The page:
A vision for rural African prosperity
When Jonas Yogo, the Burkinabe farmer, first took me to his farm nearby Po, at first glance it seemed like almost nothing at all – just a piece of mostly barren land with poor soil and a couple of small buildings in the middle. I couldn’t imagine anything growing in that sandy, red soil – except for the scattered trees that were already there and well established. Like almost everywhere else in the rural areas, a donkey or goat here or there was grazing on nitrogen fixing weeds such as clover.
Jonas began to explain to me that this was his prize property that he had been farming for 18 years. He said the time I had arrived was too early for the planting, and that’s why there were no crops growing yet. So Jonas pointed out to me areas where he grows maize and cowpeas, his two primary crops. Continuing, he explained that he grows them for seed which he sells to other farmers for them to grow their crops. “Seed producers do very good business here,” he told me. I learned that he cross-breeds maize and cowpeas to produce hybrid varieties better suited for their environment.
As we walked the perimeter of the farm, he showed me the massive dug-out rainwater catchment he called “the dam,” which has enough clay on the bottom and a large enough size that it does not dry out even in the 8 to 9 month dry season. He also showed me a nearby area that had the beginnings of a small building. “I will have 20,000 chickens here,” he said.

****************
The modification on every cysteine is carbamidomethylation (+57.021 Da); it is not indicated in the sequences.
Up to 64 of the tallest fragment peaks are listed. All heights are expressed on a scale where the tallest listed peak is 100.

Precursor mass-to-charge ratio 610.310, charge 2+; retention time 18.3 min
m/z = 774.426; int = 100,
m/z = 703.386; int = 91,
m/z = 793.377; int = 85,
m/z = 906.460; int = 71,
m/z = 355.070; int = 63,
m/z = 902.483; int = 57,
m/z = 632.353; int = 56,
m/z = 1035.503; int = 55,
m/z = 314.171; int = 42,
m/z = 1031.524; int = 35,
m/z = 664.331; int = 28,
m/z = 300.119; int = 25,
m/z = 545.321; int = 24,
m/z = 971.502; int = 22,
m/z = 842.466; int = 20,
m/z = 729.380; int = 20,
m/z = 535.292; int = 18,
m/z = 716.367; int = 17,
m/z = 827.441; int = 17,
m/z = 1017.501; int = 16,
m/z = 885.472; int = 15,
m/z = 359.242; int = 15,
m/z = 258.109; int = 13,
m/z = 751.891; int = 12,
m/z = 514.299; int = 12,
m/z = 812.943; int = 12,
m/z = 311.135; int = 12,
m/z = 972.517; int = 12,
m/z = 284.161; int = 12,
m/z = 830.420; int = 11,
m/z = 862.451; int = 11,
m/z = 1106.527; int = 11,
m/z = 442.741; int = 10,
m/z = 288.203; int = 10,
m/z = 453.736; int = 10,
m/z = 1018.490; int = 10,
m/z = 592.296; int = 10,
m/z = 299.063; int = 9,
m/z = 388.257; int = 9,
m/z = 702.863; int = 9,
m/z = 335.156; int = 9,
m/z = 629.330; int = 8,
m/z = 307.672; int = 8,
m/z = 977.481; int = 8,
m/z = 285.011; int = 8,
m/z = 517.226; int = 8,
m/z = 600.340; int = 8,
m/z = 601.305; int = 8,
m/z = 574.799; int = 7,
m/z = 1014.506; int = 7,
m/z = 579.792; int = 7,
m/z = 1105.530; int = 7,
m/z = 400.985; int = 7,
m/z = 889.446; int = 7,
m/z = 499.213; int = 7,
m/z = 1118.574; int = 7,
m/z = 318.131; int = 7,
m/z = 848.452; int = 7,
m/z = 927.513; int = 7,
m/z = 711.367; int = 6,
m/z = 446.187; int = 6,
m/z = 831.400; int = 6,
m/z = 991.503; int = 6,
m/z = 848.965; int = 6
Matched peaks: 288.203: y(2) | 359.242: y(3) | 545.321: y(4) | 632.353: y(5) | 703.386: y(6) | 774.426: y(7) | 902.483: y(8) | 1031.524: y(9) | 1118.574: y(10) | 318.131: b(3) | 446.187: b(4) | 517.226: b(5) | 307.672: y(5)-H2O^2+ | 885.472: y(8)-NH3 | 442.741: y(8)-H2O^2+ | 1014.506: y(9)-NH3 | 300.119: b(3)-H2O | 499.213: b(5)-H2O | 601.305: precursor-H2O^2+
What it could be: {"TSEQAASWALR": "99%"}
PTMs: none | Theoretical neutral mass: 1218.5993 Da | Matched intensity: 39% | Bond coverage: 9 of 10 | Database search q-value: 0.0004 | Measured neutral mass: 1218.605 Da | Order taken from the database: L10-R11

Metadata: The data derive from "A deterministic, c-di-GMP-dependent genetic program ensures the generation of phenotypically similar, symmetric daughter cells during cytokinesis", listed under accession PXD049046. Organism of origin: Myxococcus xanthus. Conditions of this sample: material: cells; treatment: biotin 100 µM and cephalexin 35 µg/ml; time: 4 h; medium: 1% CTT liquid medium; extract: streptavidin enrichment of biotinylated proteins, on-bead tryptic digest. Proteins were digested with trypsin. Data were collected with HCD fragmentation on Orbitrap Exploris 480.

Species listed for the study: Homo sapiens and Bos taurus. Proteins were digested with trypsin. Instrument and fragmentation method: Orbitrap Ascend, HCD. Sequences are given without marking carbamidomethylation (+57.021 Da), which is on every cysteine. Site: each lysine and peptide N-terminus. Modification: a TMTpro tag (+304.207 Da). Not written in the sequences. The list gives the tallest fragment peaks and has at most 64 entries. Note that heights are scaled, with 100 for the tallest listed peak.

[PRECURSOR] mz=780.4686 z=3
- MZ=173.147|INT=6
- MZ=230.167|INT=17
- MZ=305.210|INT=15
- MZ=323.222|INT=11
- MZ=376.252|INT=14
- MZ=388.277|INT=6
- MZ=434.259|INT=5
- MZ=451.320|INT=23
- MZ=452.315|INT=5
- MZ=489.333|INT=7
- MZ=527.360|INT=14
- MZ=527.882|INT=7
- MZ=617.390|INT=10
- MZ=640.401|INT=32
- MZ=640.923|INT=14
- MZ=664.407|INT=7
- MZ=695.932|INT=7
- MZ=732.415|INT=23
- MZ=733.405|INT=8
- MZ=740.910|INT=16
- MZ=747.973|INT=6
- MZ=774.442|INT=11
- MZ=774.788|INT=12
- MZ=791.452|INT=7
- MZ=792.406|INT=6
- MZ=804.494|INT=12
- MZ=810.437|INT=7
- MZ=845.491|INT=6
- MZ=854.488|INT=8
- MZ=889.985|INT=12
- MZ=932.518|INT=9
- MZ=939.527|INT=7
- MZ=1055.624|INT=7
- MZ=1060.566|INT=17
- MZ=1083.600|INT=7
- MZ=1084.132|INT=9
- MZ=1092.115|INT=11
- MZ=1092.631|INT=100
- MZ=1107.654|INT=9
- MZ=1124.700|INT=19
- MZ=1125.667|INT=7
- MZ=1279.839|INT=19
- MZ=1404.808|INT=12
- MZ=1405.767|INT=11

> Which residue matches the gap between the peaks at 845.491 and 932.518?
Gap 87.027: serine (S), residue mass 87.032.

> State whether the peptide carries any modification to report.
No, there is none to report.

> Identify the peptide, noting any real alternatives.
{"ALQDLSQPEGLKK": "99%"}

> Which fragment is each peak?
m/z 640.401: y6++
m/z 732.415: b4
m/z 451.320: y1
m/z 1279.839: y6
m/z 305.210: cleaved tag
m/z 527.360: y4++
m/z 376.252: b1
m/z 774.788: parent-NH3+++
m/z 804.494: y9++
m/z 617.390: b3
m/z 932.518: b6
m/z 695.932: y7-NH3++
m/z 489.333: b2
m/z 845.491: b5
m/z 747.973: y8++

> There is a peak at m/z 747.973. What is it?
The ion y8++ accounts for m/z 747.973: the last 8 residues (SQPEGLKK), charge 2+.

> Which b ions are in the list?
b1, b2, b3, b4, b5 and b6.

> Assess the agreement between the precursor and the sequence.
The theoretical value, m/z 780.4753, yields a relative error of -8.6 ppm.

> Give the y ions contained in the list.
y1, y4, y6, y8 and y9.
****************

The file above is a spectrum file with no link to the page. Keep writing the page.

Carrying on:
Further walking around the perimeter of the 100 acre flatland, we came upon a large 1 kilowatt solar array and a huge water tank that was 50 feet up in the air, set above a well dug into the ground. “This area is going to be vegetable production with drip irrigation,” he said, “but for now the well has pipes that run 2 kilometers to the nearby area and supplies 10,000 people with clean drinking water.” Instead of hoarding his own water resource, he was readily sharing it. Instantly, he was my hero.
Then he took me back into an area with more trees, with a really nice small, vacant building. “This is all my land too,” he said, “and I am going to hire a cattle farmer who will live here and raise 200 cattle.”
Back in the city of Po, Jonas took me to the new home he was building, which was two stories tall and made out of concrete. He had been working on it for five years and spent about $ 50,000 so far, and had about $ 10,000 left in order to finish it. “I am going to live on the bottom, and I am building the top for you and your family,” he told me.
Jonas’ bold and sincere invitation left me speechless. Little did I know then, I was going to soon again not only be left speechless, but also with uncontrollable tears rolling down my cheeks.
To be continued next week with, “God sent the Angel I asked Him for”
Tony Farrell started his current business venture, Farrell Marketing Technology LLC, in April of 2011. Over his lengthy career as an information technology entrepreneur, he has worked on tens of thousands of computers and helped dozens of business to have smooth running, efficient computer infrastructure and great looking web sites that generate more business through search engine optimization. In February 2012, Tony began intensive organic farming on a small scale in his living room, including vermicomposting and aquaponics systems, and he completed Growing Power’s Commercial Urban Agriculture program in May 2012. Tony is currently enrolled in the Milwaukee-based Victory Garden Initiative’s Food Leader Certificate Program and Permaculture Design Certificate Program and is building a local for-profit microgreen production business called Farmer Tony’s Mission Greens. Tony recently returned from a three week agricultural mission trip to Burkina Faso, marking his first foray into international work. This series tells the story of that journey.
Tony welcomes comments and feedback, and he may be contacted through his personal email address email@example.com